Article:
On the other end of the spectrum is Wisconsin Senator Russ Feingold, who has shied away from endorsing Lieberman and recently said on the NBC News show "Meet the Press" that he would "support the Democratic nominee, whoever that is."
Somewhat surprisingly, the Democratic senator who has come closest to echoing Feingold's stand is New York Hillary Clinton. Though Clinton is backing Lieberman in the primary, she won't back him if he runs as an independent.
"I've known Joe Lieberman for more than 30 years. I have been pleased to support him in his campaign for reelection, and hope that he is our party's nominee," declared Clinton in a statement issued after Lieberman indicated that he will not honor the sentiments of Connecticut Democrats if they reject him.
"But," she added, "I want to be clear that I will support the nominee chosen by Connecticut Democrats in their primary," Clinton added. "I believe in the Democratic Party, and I believe we must honor the decisions made by Democratic primary voters."
Clinton is actually closer to Lieberman on the question of when U.S. forces should withdraw from Iraq -- the issue that led to the Lamont challenge after Lieberman emerged as the loudest Democratic support of the occupation in particular and Bush administration foreign policies in general.
But Clinton's politically smart. As a potential 2008 presidential candidate, she recognizes that needs to keep on good terms with the party's base. That base is overwhelmingly anti-war, a fact confirmed by the unexpected strength of the Lamont challenge to Lieberman.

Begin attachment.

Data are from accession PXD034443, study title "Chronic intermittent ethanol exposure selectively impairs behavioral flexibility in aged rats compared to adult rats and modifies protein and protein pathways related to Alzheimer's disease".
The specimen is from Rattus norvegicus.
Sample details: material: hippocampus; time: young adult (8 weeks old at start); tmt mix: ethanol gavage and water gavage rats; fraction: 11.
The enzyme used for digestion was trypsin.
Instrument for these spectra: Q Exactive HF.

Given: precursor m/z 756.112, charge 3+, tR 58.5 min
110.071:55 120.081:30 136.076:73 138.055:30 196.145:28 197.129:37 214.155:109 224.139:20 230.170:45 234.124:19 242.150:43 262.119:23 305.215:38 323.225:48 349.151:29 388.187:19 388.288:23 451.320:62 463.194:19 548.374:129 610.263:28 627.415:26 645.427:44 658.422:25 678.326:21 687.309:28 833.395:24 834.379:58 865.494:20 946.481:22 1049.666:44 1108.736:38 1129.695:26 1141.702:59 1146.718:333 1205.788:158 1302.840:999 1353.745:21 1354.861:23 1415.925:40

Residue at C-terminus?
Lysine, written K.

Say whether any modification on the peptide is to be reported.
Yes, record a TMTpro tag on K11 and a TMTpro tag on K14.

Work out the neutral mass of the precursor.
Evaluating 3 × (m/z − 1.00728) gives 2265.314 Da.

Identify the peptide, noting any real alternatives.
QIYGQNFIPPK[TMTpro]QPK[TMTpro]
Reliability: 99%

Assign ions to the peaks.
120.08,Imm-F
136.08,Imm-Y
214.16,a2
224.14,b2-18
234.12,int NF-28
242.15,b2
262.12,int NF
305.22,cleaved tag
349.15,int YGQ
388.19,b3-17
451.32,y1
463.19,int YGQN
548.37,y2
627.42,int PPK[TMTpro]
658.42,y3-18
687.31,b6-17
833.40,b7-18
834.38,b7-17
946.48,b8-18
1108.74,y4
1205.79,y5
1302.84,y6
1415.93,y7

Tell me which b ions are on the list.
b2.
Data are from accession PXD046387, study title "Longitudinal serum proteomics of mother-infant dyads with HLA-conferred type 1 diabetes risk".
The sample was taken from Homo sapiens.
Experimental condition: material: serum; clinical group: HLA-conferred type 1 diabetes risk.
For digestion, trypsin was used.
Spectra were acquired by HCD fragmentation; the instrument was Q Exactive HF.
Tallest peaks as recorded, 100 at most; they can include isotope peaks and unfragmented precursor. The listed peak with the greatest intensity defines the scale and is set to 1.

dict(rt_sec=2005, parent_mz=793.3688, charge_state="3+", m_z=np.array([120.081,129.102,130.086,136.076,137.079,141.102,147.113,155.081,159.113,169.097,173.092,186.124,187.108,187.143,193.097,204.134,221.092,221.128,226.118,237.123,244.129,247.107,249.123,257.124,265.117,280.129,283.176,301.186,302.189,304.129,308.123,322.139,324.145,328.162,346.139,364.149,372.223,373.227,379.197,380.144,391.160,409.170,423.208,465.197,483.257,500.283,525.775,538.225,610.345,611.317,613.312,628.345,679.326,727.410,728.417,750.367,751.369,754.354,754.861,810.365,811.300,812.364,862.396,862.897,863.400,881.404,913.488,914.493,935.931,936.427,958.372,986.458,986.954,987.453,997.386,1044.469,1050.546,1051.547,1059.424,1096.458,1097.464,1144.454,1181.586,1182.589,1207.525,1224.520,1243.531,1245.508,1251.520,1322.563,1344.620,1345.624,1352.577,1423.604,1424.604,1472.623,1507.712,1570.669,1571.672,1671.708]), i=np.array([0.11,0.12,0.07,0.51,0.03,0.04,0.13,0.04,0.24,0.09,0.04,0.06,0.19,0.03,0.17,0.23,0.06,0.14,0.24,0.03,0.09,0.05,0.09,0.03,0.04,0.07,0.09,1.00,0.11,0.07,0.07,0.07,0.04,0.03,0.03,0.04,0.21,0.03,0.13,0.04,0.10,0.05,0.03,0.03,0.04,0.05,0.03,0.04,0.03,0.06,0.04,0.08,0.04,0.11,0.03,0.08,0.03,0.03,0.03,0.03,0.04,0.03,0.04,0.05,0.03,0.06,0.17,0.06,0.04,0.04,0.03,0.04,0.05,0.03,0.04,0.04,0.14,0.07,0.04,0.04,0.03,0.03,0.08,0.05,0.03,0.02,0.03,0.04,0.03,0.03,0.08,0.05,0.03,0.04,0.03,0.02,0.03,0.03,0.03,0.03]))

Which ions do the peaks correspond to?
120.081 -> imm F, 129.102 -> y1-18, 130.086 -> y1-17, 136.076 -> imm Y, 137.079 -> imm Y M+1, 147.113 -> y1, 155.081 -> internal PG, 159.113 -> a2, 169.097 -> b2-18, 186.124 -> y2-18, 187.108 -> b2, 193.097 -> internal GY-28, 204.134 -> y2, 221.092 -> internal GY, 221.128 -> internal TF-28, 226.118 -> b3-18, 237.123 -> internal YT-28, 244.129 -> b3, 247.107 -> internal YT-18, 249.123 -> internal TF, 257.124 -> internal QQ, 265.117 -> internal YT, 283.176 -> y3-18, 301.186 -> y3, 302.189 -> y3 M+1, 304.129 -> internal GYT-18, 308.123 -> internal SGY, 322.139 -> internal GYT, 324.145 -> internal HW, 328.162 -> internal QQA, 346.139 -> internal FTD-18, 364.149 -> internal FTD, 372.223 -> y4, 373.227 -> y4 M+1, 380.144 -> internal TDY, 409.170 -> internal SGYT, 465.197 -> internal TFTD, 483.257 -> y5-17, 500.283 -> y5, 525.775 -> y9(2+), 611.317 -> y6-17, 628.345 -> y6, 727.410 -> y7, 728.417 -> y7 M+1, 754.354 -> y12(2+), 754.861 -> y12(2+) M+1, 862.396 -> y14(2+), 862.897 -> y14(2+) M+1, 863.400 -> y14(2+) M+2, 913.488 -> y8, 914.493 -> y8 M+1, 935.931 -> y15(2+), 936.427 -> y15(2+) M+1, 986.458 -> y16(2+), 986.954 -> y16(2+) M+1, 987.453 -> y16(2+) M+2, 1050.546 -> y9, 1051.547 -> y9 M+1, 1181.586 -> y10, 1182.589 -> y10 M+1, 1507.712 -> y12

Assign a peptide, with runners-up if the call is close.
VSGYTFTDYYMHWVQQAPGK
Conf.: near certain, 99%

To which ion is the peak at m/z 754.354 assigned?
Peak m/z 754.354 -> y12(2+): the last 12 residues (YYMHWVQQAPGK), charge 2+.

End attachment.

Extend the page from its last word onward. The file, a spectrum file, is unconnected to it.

So Clinton's banging the party-loyalty drum -- loudly -- saying that even if it means letting Lieberman loose, "The challenges before us in 2006 call for a strong, united party, in which we all support and work for the candidates who are selected in the Democratic process."
That does not mean, however, that Clinton is will get a pass for her position on the war. She is expected to face an anti-war challenge in the September New York state Democratic primary, from labor activist Jonathan Tasini. Tasini's campaign is completing the process of gathering signatures to qualify for the primary ballot.
With her statement on the Lieberman contest, Clinton sends signals as regards the New York contest and the 2008 presidential race.
Clinton is trying hard to maintain a position that is at least close to the middle of the Democratic Party.
That's the ground Lieberman abandoned altogether when he strongly endorsed the continued occupation of Iraq and refused to join most other Democrats -- including Clinton -- in supporting a vaguely-worded proposal by Rhode Island Democrat Jack Reed and Michigan Democrat Carl Levin that urged the Bush administration to start thinking about an exit strategy.
What was the "soundbite line" from the press conference where Senator Joe Lieberman announced that he may cut and run to an "unaffiliated" ballot line if Connecticut Democrats don't renominate him in August? That's easy:
"I have loyalties that are greater than those to my party."
That is an honorable-sounding line.